Acute effects of vasopressin arginine infusion in children with congenital heart disease: higher blood pressure does not equal improved systemic oxygen delivery
Loomba RS, Culichia C, Schulz K, et al. Acute Effects of Vasopressin Arginine Infusion in Children with Congenital Heart Disease: Higher Blood Pressure Does Not Equal Improved Systemic Oxygen Delivery. Pediatr Cardiol. 2021;42(8):1792-1798. doi:10.1007/s00246-021-02667-1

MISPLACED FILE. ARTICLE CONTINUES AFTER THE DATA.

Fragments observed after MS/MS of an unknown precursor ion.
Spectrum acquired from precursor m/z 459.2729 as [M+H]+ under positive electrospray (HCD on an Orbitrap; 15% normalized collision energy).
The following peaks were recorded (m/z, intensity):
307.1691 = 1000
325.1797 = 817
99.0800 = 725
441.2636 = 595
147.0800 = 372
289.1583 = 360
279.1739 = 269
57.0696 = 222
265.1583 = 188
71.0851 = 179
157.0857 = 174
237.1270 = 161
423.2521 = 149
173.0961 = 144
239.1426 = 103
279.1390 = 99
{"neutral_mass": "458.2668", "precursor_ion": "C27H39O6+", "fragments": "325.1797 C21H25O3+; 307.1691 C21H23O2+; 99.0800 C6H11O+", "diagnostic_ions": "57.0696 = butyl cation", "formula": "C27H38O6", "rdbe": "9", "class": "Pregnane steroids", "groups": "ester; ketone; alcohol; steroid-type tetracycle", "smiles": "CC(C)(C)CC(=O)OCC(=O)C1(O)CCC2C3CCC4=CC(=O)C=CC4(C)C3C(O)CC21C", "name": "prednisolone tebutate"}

The use of vasopressin has been increased in recent years in children after congenital heart surgery. However, there is limited information regarding its effects on cardiac output, systemic oxygen delivery, and myocardial energetics. The purpose of this study is to characterize the effects of vasopressin infusions on hemodynamics and systemic oxygen delivery in children with congenital heart disease. A retrospective, single-center study of patients with congenital heart disease who received vasopressin infusions in a pediatric cardiac intensive care unit between January 2019 and May 2020. The measured values collected for study were systolic and diastolic blood pressure, heart rate, arterial oxygen saturation as determined by pulse oximetry, arterial pH, arterial partial pressure of oxygen, arterial partial pressure of carbon dioxide, serum lactate, serum sodium, and renal and cerebral oximetry based on near-infrared spectroscopy. The calculated values for this study were the difference between arterial and NIRS oximetry, the reno-cerebral near-infrared spectroscopy gradient and the vasoinotrope score. A Wilcoxon signed-rank test was utilized to compare values of paired continuous variables before and after initiation of the vasopressin infusion. Correlations were assessed using Spearman correlation analyses and stepwise regressions were completed. A total of 26 vasopressin infusions among 20 unique patients were included in the final analyses. Of these 26 vasopressin infusions, 18 were in patients with biventricular circulation and 8 were in patients with functionally univentricular circulation. The median vasopressin infusion dose at initiation was 0.4 (0.1-1) milliunits/kg/min. For the entire cohort 2 h after the initiation of vasopressin, systolic blood pressure increased to 8.4 mmHg, p < 0.01, but no significant correlation was found to markers of systemic oxygen delivery. Similar results were obtained when only those with biventricular circulation were considered. Those with functionally univentricular circulation were not found to have any statistically significant rise in blood pressure. Vasopressin infusions appear to statistically significantly increase systolic blood pressure in children with congenital heart disease who have a biventricular but not functionally univentricular circulation. Even when an increase in systolic blood pressure is present, systemic oxygen delivery did not improve.